The base 236 of the fastener portion 232 is substantially cylindrical, having an axis of rotation G and an external surface 250 having a guide and advancement structure 252 disposed thereon. The guide and advancement structure 252 is matingly attachable to a guide and advancement structure 253 of the bone screw receiver 210. The cooperating guide and advancement structures 252 and 253 can be of a variety of types, including, but not limited to buttress threads, reverse angle threads, or square threads, and are preferably helically wound flange forms that interlock and are splay resistant, and thus do not exert radially outward forces on the arms of the receiver 210, thereby avoiding tendencies toward splaying of the receiver arms when the fastener portion 232 is tightly torqued into the receiver 210.
The fastener portion 232 includes an internal, centrally located bore 254. At the base 236, the bore 254 is substantially defined by a guide and advancement structure, shown in
An inner cylindrical wall 262 separates the abutment shoulder 260 from the thread 256. The cylindrical wall 262 has a diameter equal to or slightly greater than a root or major diameter of the internal thread 256. The wall 262 partially defines a cylindrical space or passage 264 for axial adjustable placement of the screw 234 with respect to the longitudinal connecting member 21 or 24.
The fastener break-off head 238 is integral or otherwise attached to the fastener 232 at a neck or weakened region 266. The neck 266 is dimensioned in thickness to control the torque at which the break-off head 238 separates from the fastener 232. The preselected separation torque of the neck 266 is designed to provide secure engagement between the fastener 232 and the lower compression structure or insert 214 that in turn presses directly against the shank upper portion 208 that is threadably mated to the retainer 212, pressing the retainer 212 against the receiver 210 and thus clamping the shank 204 in a desired angular orientation with respect to the receiver 210 and the rod 21 or the bar 24. The fastener 232 thus captures the longitudinal connecting member 21 or 24 within the receiver 210 before the head 238 separates, by abutting against the lower compression member 214 without making contact with the rod 21 or the bar 24. For example, 120 inch pounds of force may be a selected break-off torque to lock the bone screw shank in place without placing any pressure on the rod 21 or the bar 24. The illustrated internal driving feature 240 of the break-off head 238 enables positive, non-slip engagement of the head 238 by an installation and torquing tool. Separation of the break-off head 238 leaves only the more compact base 236 of the fastener 232 installed in the bone screw receiver 210, so that the installed fastener 232 has a low profile. As will be described in greater detail below, the set screw 234 may then be rotated and moved downwardly into secure engagement with the rod 21 or the bar 24.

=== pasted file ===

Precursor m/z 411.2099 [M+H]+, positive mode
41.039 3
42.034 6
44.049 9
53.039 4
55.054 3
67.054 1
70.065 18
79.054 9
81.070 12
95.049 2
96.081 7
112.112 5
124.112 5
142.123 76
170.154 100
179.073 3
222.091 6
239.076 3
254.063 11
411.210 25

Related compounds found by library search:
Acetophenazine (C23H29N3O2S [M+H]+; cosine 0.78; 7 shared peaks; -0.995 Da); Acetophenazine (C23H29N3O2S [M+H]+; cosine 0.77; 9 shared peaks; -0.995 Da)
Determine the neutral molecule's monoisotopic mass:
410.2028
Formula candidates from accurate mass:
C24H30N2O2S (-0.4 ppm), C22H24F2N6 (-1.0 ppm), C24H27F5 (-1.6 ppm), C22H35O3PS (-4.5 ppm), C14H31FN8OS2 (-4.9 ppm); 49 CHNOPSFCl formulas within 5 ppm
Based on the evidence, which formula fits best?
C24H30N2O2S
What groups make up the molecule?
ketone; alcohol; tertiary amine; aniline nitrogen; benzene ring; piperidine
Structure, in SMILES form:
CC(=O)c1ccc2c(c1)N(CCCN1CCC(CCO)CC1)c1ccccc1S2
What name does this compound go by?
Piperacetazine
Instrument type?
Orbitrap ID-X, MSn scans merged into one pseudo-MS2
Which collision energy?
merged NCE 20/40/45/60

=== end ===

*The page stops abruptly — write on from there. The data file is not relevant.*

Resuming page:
The base 236 of the fastener 232 includes a planar bottom surface 268 disposed substantially perpendicular to the axis G for abutting the top surfaces 269 of arms of the compression insert 214. However, the bottom surface may also be ramped or inclined as described in the '244 publication (with cooperating ramped surface on the insert 214).
The uploadable set screw 234 has a substantially annular and planar top 276 and a substantially annular and planar bottom 277. The screw 234 is substantially cylindrical in shape and coaxial with the fastener 232. The screw 234 includes an outer cylindrical surface 278 disposed near the bottom 277 and a threaded surface 280 extending from the top 276 to the cylindrical surface 278. The v-shaped thread 280 is sized and shaped to be received by and mated with the inner thread 256 of the fastener base 236 in a nested, coaxial relationship.
As illustrated, for example, in
With further reference to
There are circumstances under which it is desirable or necessary to release the longitudinal connecting member 21 or 24 from the bone screw assembly 201. For example, it might be necessary for a surgeon to re-adjust components of a spinal fixation system, including the longitudinal connecting member 21 or 24, during an implant procedure, following an injury to a person with such a system implanted. In such circumstances, the tool that engages and rotates the set screw 234 at the driving feature 288 may be used to remove both the set screw 234 and attached fastener base 236 as a single unit, with the set screw 234 contacting and contained within the base 236 by the abutment shoulder 260. Thus, rotation of the set screw tool engaged with the set screw 234 backs both the set screw 234 and the fastener base 236 out of the guide and advancement structure 253 in the receiver 210, thereby releasing the longitudinal connecting member 21 or 24 for removal from the bone screw receiver 210 or repositioning of the longitudinal connecting member 21 or 24. It is foreseen that other removal structures such as side slots or other screw receiving and engagement structures may be used to engage the set screw 234 that is nested in the fastener base 236.